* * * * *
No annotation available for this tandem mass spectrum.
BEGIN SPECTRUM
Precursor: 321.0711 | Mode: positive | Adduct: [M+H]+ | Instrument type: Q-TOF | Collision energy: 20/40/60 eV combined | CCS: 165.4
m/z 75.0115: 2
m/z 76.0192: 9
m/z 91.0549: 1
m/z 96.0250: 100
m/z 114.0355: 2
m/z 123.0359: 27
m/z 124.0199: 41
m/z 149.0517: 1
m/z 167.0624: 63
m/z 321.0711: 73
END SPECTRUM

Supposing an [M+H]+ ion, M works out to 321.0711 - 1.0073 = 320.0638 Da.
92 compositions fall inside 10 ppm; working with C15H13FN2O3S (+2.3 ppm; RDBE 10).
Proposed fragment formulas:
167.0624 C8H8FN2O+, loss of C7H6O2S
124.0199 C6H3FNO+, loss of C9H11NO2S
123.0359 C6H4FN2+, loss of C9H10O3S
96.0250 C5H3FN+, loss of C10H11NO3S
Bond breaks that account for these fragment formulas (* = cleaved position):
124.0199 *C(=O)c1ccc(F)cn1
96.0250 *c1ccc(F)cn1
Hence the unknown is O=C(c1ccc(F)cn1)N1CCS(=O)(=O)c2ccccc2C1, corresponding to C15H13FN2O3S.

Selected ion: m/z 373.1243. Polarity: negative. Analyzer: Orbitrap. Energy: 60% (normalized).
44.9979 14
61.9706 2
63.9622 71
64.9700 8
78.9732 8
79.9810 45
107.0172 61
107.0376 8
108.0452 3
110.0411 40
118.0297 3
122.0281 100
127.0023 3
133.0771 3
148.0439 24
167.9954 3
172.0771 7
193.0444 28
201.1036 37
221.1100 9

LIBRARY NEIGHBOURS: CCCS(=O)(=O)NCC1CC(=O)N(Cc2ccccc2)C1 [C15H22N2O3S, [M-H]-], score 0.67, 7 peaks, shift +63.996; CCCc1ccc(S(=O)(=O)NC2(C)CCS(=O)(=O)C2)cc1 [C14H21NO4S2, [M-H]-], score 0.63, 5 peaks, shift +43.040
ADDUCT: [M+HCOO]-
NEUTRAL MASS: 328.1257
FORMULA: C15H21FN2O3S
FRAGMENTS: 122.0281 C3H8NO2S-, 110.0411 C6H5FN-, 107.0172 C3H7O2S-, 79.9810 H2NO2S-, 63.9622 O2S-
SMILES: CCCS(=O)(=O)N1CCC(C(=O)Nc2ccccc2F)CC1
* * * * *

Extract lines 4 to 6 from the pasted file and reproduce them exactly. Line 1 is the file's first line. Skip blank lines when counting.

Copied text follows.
m/z 75.0115: 2
m/z 76.0192: 9
m/z 91.0549: 1